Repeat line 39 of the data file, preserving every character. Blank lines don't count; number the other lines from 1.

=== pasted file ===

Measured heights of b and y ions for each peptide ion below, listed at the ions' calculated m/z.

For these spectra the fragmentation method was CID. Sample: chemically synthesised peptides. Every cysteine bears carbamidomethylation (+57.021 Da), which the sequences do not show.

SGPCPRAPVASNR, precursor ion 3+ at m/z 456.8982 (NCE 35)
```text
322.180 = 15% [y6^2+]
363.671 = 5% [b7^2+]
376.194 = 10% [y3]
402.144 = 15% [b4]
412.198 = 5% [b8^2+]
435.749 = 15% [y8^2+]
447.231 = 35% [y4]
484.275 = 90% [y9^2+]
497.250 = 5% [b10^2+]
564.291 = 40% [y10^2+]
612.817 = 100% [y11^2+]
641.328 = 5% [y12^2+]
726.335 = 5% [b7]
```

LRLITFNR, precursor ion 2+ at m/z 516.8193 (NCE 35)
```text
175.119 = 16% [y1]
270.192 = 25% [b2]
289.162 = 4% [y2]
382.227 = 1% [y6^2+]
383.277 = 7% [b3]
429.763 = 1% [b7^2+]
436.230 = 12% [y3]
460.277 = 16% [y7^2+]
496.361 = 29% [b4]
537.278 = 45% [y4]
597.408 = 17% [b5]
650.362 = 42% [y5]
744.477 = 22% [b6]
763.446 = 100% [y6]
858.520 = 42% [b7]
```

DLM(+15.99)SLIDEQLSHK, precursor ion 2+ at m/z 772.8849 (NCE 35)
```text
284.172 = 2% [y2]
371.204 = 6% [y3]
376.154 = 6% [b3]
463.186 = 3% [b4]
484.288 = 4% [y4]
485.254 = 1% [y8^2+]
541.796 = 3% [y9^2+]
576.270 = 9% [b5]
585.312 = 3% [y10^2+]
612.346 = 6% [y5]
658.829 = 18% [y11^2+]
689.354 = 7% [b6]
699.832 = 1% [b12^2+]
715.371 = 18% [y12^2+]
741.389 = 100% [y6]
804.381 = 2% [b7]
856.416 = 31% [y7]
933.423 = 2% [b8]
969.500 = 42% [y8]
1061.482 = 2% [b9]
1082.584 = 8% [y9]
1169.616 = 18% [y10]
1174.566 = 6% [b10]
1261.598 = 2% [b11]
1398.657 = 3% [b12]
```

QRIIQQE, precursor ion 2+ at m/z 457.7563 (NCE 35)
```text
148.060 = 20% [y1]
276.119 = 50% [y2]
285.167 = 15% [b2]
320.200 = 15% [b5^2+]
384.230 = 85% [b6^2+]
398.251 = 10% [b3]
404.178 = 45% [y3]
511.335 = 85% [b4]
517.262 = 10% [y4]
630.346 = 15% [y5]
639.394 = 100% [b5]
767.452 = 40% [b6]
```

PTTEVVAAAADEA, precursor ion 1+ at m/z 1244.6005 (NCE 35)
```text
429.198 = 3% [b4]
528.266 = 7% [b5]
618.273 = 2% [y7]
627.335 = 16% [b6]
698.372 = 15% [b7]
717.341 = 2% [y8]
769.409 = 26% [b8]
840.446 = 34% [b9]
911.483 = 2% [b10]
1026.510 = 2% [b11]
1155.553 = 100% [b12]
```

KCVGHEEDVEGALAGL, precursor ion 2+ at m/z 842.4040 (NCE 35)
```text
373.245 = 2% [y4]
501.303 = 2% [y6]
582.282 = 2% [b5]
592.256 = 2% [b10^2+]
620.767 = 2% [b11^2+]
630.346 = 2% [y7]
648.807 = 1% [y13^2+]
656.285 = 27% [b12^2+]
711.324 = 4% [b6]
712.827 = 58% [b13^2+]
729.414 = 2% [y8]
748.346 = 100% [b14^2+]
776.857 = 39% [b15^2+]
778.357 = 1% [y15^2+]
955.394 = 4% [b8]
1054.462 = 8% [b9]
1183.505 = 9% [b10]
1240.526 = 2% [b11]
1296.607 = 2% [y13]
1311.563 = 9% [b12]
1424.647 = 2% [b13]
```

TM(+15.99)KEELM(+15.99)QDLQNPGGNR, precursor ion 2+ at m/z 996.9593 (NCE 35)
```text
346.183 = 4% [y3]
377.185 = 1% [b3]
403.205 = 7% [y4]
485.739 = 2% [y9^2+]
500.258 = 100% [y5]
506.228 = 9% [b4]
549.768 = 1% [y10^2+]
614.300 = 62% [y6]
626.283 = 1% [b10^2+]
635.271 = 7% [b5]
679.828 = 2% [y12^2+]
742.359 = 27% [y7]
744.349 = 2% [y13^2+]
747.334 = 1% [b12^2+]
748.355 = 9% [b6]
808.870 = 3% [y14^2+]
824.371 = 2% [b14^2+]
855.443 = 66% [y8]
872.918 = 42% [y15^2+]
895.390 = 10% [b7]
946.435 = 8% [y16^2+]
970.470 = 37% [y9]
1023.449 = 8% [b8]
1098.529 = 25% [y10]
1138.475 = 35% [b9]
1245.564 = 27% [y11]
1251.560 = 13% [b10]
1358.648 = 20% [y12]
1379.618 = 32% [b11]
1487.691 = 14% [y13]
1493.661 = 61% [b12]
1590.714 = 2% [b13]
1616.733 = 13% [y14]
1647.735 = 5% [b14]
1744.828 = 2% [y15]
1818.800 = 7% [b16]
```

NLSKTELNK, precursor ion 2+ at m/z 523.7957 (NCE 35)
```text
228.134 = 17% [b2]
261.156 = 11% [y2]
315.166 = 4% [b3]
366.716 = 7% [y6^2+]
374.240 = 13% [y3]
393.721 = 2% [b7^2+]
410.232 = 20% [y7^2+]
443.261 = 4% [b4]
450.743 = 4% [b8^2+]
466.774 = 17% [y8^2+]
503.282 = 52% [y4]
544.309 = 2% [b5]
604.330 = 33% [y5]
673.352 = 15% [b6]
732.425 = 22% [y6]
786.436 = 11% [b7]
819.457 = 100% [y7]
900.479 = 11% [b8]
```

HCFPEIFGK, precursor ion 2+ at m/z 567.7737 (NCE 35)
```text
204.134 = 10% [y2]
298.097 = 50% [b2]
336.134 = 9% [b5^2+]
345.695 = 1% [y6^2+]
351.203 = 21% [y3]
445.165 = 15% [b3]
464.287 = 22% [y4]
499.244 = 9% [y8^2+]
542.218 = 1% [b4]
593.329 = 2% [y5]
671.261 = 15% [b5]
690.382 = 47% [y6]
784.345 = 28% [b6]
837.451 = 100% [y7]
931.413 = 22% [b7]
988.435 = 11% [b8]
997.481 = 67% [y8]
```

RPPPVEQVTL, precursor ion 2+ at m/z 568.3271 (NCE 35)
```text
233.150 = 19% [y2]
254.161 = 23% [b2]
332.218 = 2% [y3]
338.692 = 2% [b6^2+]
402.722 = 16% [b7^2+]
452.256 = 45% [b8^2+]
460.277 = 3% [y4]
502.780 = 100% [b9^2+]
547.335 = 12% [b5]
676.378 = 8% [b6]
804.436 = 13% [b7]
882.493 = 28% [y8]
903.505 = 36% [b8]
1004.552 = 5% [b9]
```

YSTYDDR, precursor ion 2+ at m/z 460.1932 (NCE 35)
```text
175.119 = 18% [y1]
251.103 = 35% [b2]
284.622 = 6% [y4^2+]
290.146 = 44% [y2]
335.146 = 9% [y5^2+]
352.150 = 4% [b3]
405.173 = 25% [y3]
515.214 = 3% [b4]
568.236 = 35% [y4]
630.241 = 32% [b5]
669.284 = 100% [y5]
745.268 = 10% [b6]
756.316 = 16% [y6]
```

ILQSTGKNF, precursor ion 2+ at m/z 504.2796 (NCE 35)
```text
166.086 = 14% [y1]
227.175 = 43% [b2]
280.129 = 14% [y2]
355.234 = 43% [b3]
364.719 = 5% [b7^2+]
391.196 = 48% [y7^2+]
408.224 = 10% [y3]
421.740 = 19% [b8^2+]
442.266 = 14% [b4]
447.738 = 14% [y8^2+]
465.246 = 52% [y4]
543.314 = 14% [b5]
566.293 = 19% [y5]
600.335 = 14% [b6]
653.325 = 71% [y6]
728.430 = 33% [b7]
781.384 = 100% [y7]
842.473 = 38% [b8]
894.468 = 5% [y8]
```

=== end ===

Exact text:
284.172 = 2% [y2]